Matthew Stafford’s 2016 season makes him more of an MVP candidate than a Pro Bowl selection. Without him, the Detroit Lions are irrelevant. He’s one of the most valuable players in the NFL because his team is a no good, very bad football team without him. The Lions are maybe a two or three win team at best if there wasn’t a Matthew Stafford on this team. Of course, this is part of a larger, much more philosophical discussion of “What does most valuable player mean?”
Stafford vs. Everybody
Player A: 67.7 completion percentage, 3,418 passing yards, 20 TDs to 4 INTs and 238 rushing yards.
Player B: 66.3 completion percentage, 3,720 passing yards, 22 TDs to 8 INTs and 206 rushing yards.
These are remarkably similar numbers from two quarterbacks. One of them was elected to the NFC Pro Bowl team and the other is being widely regarded as a Pro Bowl snub. Aside from Player B having four more interceptions—which puts him seventh among quarterbacks who have played all 14 games in 2016—these two are neck and neck in nearly every major statistical category by which many grade the success of a quarterback.
Player A is Dak Prescott while Player B is Matthew Stafford.
Two ways of getting it done
Prescott’s effectiveness has been in his efficiency, his ability to make plays instead of flub them when Zeke has helped put the Cowboys’ offense in a position to succeed. Stafford’s volume of attempts is largely due in part to him being the focal point of the Lions’ offense: it goes as he goes. He’s the proverbial straw that stirs the drink. In order for his team’s offense to be effective, he needs to be making plays happen. Wins—and this isn’t purely a #QBWINZ argument because Stafford has impressive personal numbers—are something that lends itself more to an MVP award than a Pro Bowl selection. If everything was about volume, then why isn’t Drew Brees on the Pro Bowl team? He’s completing over 71 percent of his passes, leads the league in touchdown passes (34) and passing yards (4,559).
Matthew Stafford not making the Pro Bowl didn’t move the needle for me because, well, I don’t get caught up in the handing out of personal accolades. It’s left up to a vote by the players, the coaches and fans. So that makes it subjective and well, voting, that’s never proven to be flawed system, right?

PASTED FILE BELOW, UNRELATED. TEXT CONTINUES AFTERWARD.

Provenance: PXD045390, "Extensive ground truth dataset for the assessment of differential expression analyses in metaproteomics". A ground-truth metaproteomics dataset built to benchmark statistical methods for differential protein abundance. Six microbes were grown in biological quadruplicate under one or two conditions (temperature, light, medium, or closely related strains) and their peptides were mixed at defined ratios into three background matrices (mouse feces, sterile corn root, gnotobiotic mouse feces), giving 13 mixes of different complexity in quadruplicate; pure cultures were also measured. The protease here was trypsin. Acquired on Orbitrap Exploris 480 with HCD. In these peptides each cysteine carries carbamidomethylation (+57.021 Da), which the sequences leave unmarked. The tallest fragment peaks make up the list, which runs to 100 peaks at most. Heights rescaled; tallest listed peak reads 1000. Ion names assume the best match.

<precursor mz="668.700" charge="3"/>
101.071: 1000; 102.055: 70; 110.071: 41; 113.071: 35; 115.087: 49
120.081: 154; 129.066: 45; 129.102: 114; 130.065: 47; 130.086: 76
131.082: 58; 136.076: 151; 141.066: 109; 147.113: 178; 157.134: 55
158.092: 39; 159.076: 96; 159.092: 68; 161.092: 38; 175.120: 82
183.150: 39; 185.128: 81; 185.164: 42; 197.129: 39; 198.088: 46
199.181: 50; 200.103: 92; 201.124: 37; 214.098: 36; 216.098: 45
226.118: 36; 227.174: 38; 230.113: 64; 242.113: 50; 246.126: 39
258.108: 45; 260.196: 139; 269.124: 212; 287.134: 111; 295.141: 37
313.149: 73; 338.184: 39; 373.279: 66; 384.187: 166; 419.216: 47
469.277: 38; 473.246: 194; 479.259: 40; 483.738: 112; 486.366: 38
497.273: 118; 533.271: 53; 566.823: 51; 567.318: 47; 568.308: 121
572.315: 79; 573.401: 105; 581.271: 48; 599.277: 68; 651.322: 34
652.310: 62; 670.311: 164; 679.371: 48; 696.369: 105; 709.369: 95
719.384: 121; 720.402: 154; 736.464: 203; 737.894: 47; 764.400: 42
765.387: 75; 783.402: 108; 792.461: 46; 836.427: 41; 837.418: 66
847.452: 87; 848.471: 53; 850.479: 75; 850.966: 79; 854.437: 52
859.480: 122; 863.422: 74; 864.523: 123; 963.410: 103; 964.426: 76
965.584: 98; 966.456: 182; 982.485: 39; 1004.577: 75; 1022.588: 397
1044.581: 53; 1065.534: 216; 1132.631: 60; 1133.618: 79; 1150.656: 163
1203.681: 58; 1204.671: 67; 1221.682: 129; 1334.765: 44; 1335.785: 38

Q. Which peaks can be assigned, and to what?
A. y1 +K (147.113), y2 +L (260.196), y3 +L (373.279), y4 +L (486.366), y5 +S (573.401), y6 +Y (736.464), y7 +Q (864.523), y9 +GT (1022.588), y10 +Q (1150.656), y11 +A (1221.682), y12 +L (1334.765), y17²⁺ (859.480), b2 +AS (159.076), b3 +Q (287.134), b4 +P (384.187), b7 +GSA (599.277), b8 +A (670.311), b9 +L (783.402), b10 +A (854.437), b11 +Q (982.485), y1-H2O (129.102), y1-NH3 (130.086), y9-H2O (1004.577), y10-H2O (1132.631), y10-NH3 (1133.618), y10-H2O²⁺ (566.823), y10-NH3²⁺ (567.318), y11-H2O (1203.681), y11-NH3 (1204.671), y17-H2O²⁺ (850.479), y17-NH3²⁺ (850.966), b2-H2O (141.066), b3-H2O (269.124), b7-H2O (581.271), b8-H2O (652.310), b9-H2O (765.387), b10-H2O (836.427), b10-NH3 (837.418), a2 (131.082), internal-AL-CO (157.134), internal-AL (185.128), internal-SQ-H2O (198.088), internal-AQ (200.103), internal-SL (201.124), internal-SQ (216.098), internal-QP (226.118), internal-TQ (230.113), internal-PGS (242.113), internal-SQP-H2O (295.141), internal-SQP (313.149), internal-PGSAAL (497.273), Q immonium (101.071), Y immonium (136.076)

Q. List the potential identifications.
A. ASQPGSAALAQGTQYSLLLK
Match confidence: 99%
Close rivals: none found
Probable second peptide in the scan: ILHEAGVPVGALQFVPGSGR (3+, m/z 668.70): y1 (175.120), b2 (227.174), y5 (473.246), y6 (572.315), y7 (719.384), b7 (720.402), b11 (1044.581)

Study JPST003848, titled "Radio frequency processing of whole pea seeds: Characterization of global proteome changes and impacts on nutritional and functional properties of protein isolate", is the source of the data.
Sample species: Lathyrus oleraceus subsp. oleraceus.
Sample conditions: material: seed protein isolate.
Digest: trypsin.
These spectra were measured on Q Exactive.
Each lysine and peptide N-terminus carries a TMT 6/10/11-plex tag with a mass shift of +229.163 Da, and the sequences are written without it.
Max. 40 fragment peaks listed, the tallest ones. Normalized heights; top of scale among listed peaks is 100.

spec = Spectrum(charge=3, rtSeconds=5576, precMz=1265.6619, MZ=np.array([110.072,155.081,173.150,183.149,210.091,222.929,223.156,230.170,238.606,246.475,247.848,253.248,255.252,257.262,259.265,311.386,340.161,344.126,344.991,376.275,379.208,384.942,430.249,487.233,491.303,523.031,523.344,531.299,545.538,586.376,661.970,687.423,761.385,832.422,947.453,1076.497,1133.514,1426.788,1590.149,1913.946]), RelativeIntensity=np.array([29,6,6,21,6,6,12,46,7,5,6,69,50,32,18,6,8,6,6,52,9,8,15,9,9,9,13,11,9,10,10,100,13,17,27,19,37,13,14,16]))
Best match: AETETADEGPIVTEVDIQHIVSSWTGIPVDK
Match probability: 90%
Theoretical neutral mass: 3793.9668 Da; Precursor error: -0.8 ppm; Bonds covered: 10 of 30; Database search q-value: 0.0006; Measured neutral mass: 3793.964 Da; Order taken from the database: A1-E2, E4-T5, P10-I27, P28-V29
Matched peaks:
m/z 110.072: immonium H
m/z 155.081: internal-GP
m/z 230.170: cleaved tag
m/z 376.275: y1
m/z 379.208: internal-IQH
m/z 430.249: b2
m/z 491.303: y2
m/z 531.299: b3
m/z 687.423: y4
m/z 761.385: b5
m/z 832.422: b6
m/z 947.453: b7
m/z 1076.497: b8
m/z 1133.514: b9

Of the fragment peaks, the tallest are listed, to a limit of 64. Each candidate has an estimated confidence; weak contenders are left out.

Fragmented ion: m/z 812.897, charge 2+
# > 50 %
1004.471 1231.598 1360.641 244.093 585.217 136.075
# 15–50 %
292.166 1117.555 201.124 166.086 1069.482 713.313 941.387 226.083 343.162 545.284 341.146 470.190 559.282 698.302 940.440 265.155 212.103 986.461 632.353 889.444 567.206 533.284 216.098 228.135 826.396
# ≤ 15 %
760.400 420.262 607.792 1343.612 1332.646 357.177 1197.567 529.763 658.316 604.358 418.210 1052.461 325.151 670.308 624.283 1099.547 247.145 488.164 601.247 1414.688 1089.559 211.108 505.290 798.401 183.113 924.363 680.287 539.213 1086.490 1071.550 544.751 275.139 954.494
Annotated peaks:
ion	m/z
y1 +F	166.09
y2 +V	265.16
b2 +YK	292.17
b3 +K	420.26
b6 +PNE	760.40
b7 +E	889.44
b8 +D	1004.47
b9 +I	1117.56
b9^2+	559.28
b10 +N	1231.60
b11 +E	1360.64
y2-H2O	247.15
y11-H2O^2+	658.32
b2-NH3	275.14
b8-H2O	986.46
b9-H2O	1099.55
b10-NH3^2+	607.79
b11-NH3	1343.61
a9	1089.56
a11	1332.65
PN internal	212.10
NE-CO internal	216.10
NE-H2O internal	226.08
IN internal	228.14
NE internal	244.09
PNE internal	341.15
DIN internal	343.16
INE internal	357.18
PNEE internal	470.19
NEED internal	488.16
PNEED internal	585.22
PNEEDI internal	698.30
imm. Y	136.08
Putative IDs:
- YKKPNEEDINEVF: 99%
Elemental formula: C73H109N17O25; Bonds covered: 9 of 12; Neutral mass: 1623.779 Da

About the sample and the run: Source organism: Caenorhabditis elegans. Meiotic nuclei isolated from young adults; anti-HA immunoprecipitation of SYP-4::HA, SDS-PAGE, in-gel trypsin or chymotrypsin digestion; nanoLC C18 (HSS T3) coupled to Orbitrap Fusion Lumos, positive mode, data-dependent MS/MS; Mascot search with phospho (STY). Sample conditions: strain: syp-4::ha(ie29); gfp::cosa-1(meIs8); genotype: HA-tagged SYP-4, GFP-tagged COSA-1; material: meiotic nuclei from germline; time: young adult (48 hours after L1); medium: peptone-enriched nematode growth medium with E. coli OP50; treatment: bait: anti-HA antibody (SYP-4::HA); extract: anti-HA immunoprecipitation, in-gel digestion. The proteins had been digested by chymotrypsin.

By the statistics that many people judge their quarterbacks, Prescott has superior numbers to the Lions quarterback at face value. What many don’t take into consideration, however, are the underlying numbers, the context behind the Lions’ victories and the situation each respective quarterback is in. Let’s take a look at those.
What the “other” numbers show
One of the first things that comes up in the discussion of Prescott’s performance this season is almost assuredly one of two things: the Cowboys’ all-world offensive line or red kettle resident, Ezekiel Elliott. The Cowboys’ offensive line is the third best offensive line when it comes to run blocking in the NFL according to Football Outsiders, and much has been made about their ability to run the football better than any other team in the league. When pass blocking, however, Dallas has fared slightly worse, giving up 24 sacks and ranking 11th in the league in adjusted sack rate, which is defined by Football Outsiders as:
Sack Rate represents sacks divided by pass plays, which include passes, sacks, and aborted snaps. It is a better measure of pass blocking than total sacks because it takes into account how often an offense passes the ball. Adjusted Sack Rate adds adjustments for opponent quality, as well as down and distance (sacks are more common on third down, especially third-and-long).
The Lions’ offensive line, on the other hand, has surrendered 31 sacks and ranks 16th in adjusted sack rate. This season, Stafford has a 64.4 completion percentage, 4 TDs and 5 INTs on third down while Prescott stands at a 66 comp. % with 4 TDs and 3 INTs. In addition, and key ingredient in adjusted sack rate, Prescott has been faced with less passing situations on third-and-long than Stafford has, and a lot of that can be attributed to the success the Cowboys have running the ball on first and second down. Stafford has no such luxury.
While Prescott’s offensive line has performed a little better than the men in front of Stafford according to FO, the balanced attack Dallas possesses because of MVP candidate Ezekiel Elliott makes the job easier for Dak.
It’s no secret that the Lions are the most clutch team in the NFL. No team has had as many fourth quarter or overtime comebacks this season—or any season in the history of the league—and those wouldn’t have been possible without No. 9 at the helm. The Cowboys are on schedule to have the best record in the NFC to claim the top seed in the conference, but have done so in a much different manner: five of their 11 wins have come by two scores or more. Detroit has had eight of their nine wins come by a single score or less, and as it can’t be said enough, without Stafford, that would not be possible. But does being the king of the comeback mean you deserve a spot on the Pro Bowl roster?
It still doesn’t matter though
While all of this is great to fawn over, and I get why people get worked up over players not getting the recognition of being a member of the Pro Bowl team, don’t we have to at least redirect some of that blame towards ourselves? A third of the vote is decided by a fan vote, after all.
But that’s neither here nor there. Do the widely accessible statistics show that Dak Prescott has had a better season that Matthew Stafford? Yes, they do. Do Pro Bowl honors change the dynamics of when the two teams meet for “Monday Night Football” in Week 16? Guess we’ll have to wait and see.